The Problem With Sleepy Butts and What You Can Do

But first let me tell you what a strong butt will give you, other than accolades from happy patients and maybe random strangers. It will strengthen your back and you will minimize back pain. You will also minimize knee pain. And yes, it will help you with your shoulder pain and your foot pain. Really. A sleepy butt, that is, a weak gluteal muscle group, will look great in a tight skirt, but won’t get you walking across the parking lot or get you up and down stairs pain-free. I have worked with elite athletes to self-proclaimed “non-athletes.” Both have challenges with activating their glutes. The best way initially, in my opinion? Get down on the floor, and do progressive bridging.  On your back, bend your knees, tighten your abdominals, squeeze your glutes, and lift your butt. Feel your butt working?  Say “hello” to your gluteal muscles. Hold for 10-15 seconds, then lower down.  Repeat for 1 minute. The nice thing about this Bridge exercise, is that it also engages your core abdominals and back extensors, as well as your quads (front of your thighs) and your hamstrings (back of your thighs). No muscle is an island; they do not work in isolation but as a functional family. (Emphasis on functional.) Next, to further get in touch with your glutes and challenge them, try this: continue the bridge, while pushing down through your left heel and lifting your right knee. Count to five. Hold that. Feel the burn in your left butt cheek? Say “hi” to your left gluteals. They are appreciating this. Alternate this for 30 to 60 seconds. Next, straighten your right leg into these two positions and hold each for 5-10 seconds, alternating for a total of 30-60 seconds per position.

Feeling the burn in the butt? Good for you! Welcome to your gluteals! Now, if you were feeling a strain in your back, back off. We don’t get extra points for pain. But we do get extra points for identifying a weak area. In which case, we want to gently do a butt lift, activate the glutes, do a little weight shift to each heel, and see if we can gradually load each cheek without bringing on back pain. The goal is to be able to perform the above positions. These are foundational exercises. My elites athletes tell me, “I never knew my butt could work this well.” It is a basic exercise that I recommend doing first thing in the morning. To summarize:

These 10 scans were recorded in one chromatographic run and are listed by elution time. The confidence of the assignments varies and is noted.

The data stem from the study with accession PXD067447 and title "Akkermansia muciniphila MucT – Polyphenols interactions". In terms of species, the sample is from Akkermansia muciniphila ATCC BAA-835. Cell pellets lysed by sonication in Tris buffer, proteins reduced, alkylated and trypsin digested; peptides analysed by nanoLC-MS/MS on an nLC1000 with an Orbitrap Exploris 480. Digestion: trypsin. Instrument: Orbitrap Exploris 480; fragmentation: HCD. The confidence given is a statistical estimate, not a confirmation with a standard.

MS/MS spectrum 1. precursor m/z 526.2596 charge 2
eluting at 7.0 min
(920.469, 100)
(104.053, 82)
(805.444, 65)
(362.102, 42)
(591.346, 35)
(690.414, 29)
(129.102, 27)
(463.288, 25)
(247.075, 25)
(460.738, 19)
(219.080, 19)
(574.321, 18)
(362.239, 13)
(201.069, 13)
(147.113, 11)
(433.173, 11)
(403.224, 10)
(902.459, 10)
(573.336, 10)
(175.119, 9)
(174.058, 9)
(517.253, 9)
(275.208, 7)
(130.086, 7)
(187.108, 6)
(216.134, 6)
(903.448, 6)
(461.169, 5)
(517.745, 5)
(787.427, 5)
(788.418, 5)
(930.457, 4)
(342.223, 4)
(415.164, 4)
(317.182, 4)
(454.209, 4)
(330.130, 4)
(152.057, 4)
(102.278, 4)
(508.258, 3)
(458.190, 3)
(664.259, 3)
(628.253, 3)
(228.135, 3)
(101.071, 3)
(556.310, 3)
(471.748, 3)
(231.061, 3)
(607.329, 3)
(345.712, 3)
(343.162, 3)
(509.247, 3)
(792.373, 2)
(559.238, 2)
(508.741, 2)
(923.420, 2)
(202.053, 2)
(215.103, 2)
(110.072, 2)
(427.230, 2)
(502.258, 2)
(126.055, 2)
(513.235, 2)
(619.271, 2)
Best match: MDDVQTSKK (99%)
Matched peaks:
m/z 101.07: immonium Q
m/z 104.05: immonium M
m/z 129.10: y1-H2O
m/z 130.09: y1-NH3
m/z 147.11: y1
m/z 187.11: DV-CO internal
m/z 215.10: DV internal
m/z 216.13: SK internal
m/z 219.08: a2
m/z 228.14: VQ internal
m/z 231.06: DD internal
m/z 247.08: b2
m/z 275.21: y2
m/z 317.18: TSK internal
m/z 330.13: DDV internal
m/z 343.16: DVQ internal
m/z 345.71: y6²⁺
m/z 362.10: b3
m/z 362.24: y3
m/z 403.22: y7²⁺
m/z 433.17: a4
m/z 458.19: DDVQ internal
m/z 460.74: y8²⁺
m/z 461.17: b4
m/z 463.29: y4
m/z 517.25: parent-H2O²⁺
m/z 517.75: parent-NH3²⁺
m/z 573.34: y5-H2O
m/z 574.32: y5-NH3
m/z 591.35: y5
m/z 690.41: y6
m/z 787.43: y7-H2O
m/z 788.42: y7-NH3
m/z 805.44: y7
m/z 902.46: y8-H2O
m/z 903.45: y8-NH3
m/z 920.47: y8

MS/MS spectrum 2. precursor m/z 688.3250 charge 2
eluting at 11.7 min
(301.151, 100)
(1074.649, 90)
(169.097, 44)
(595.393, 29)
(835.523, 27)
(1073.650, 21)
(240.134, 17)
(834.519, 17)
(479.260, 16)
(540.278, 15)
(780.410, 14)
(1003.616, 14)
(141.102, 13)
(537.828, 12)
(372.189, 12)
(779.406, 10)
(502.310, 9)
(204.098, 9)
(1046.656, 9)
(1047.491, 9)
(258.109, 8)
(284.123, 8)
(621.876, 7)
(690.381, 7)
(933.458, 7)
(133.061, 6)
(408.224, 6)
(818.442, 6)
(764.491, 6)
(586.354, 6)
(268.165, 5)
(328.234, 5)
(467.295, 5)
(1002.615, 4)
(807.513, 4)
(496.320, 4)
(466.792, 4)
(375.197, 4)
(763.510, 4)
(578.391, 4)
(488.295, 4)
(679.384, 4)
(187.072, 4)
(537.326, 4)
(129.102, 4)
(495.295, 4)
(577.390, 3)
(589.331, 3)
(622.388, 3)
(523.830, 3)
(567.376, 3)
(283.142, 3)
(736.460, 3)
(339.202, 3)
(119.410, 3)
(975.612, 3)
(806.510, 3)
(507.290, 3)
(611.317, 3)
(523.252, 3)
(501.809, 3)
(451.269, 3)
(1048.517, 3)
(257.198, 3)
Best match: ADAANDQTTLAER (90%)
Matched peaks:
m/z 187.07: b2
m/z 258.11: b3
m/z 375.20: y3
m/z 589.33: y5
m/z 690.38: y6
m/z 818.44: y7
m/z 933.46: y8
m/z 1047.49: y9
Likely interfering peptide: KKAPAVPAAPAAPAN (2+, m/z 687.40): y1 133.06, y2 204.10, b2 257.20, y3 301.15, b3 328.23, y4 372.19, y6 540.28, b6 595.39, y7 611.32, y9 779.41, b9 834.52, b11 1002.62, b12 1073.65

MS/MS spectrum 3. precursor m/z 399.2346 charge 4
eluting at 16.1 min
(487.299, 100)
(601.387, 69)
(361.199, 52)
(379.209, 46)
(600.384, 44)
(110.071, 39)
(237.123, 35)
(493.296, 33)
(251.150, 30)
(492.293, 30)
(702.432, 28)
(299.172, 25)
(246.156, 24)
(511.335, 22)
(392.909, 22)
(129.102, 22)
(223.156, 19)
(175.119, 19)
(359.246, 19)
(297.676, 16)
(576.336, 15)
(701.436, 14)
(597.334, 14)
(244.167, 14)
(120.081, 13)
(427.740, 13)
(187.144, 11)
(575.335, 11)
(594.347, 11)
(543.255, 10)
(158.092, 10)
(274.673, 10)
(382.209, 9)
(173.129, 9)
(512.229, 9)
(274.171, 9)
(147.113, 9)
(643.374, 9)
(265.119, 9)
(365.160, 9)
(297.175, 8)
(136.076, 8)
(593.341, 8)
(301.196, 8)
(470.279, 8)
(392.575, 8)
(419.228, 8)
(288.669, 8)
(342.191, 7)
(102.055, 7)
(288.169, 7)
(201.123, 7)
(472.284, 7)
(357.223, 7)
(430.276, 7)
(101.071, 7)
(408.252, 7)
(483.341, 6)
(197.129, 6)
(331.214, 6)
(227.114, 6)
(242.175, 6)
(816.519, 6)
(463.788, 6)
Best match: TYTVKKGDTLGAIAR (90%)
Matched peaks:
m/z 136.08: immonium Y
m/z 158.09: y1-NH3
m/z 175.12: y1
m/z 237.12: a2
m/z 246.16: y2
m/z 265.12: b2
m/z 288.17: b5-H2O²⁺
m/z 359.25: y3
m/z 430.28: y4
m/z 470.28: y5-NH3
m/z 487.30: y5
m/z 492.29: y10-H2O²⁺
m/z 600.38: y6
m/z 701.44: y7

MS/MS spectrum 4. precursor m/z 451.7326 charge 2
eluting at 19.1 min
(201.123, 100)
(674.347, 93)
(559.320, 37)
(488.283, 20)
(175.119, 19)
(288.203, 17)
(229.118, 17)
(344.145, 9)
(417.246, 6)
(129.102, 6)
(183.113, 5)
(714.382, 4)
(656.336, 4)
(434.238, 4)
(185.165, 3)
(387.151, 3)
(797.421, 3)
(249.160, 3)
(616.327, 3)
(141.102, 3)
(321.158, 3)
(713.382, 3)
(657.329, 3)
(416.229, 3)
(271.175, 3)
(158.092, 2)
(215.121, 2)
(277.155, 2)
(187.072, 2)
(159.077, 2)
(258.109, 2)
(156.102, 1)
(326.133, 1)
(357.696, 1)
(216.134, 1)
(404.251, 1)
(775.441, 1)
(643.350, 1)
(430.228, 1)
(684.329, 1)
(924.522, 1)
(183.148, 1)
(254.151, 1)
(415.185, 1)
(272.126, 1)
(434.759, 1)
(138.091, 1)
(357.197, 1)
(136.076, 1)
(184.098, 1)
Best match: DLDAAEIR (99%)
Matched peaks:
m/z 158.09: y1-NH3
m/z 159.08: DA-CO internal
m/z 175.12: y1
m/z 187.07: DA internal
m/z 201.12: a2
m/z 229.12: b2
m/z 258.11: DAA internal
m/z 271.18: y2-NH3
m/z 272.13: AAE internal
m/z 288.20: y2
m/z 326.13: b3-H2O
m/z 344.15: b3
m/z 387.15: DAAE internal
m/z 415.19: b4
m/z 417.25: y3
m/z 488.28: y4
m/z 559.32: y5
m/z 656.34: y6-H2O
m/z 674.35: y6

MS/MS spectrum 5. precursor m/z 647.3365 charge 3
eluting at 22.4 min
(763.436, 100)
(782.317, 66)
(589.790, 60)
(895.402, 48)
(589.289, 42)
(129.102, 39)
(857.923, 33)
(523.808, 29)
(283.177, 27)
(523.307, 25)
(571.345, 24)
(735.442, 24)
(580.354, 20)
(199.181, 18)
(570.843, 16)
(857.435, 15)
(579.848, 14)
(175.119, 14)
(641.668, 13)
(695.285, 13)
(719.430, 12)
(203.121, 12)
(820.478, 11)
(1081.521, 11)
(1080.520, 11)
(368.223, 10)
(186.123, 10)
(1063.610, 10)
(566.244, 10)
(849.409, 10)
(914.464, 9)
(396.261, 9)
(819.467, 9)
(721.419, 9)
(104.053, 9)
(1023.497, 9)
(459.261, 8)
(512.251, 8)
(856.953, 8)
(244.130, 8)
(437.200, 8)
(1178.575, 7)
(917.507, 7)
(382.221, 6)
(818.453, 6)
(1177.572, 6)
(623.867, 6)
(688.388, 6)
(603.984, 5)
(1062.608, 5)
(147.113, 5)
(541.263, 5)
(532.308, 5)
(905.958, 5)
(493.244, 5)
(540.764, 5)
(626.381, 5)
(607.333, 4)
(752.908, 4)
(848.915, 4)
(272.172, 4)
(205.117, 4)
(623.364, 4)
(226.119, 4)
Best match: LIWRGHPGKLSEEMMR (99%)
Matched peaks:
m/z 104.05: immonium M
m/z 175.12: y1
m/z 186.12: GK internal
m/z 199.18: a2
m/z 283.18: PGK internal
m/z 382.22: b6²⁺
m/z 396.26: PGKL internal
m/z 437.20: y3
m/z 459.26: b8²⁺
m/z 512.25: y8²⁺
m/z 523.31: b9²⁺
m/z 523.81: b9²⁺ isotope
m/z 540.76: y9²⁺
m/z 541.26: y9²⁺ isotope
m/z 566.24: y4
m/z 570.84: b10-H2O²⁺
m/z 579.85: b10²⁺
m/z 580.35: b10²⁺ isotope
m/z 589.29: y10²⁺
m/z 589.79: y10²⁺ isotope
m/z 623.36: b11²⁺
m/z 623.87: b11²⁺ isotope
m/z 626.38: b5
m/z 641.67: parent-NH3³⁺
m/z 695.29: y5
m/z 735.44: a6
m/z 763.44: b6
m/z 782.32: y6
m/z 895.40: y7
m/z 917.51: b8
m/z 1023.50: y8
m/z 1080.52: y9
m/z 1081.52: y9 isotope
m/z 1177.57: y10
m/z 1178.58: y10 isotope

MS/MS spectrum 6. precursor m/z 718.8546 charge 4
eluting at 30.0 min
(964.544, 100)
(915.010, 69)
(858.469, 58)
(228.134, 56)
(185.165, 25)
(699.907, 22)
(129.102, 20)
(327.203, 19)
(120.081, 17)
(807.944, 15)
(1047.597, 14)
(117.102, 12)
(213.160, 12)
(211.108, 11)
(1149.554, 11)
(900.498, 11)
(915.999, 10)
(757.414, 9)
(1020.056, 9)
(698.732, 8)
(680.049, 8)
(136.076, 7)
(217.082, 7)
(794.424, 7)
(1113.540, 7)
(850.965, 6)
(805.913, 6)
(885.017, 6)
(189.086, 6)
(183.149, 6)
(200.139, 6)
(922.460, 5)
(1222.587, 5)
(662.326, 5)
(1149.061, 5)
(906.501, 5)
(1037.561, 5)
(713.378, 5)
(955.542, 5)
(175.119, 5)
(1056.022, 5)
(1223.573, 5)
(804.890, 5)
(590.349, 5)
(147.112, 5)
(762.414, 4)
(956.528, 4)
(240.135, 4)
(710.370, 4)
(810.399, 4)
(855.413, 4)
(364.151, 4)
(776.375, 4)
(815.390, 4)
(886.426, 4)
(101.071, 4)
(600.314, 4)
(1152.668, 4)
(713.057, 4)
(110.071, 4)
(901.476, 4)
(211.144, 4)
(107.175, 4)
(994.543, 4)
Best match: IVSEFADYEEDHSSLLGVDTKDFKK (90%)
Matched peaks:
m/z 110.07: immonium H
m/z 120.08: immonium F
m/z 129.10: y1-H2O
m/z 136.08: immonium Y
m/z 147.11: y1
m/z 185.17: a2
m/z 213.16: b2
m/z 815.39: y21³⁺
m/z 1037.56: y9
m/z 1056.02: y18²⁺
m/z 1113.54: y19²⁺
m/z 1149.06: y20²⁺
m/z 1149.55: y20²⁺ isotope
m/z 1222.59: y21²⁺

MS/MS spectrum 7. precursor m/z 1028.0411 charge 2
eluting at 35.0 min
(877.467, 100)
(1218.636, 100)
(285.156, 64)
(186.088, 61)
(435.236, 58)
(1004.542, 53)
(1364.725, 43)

1. Basic bridge: lift and hold 10-15 seconds. You can move your knees in and out to further challenge it. Lower, breathe, lift. Repeat for 1 minute.
  2. Marching bridge: while bridging, hold each knee up for 5-10 seconds. Alternate and repeat for up to 1 minute.
  3. Straight leg bridge: while bridging, extend your knee and hold 5-10 seconds. Alternate and repeat for up to 1 minute.
  4. Straight leg hamstring stretch: while bridging, extend your knee and raise your leg with the goal of pointing your foot upwards toward the ceiling. Hold 5-10 seconds. Alternate and repeat up to 1 minute.

Finally, we have the squat. Squats are the best way of strengthening your butt. Your squat should have your butt pushing backward with your abdominals kicking in. You should be able to see your toes when you do this. You can do squats in a myriad of ways.  Here are two ways I suggest for getting started: 1. Up and down for 20 seconds with a 10-second break, and do for 3-5 minutes.  2. Hold for 10-15 seconds with a 5-second break. Do again for 3-5 minutes. You can do either way or both. (sock on/sock off is deliberate.  But did you notice?) For the record, yes, I do bridges (butt lifts) and marches every day to remind my gluteals to come along with me for the day. I also will bust out 5-10 minutes of squats during the day, to re-activate and challenge my sleepy gluteals. Consequently, my back pain is minimal and I can run/walk 20 miles weekly pain-free. And evidently, someone thinks I am the poster child for a 55-year-old “High Butt”.   https://www.verywellhealth.com/gluteus-medius-muscle- anatomy-2696374     https://anatomyinfo.com/gluteal-muscles/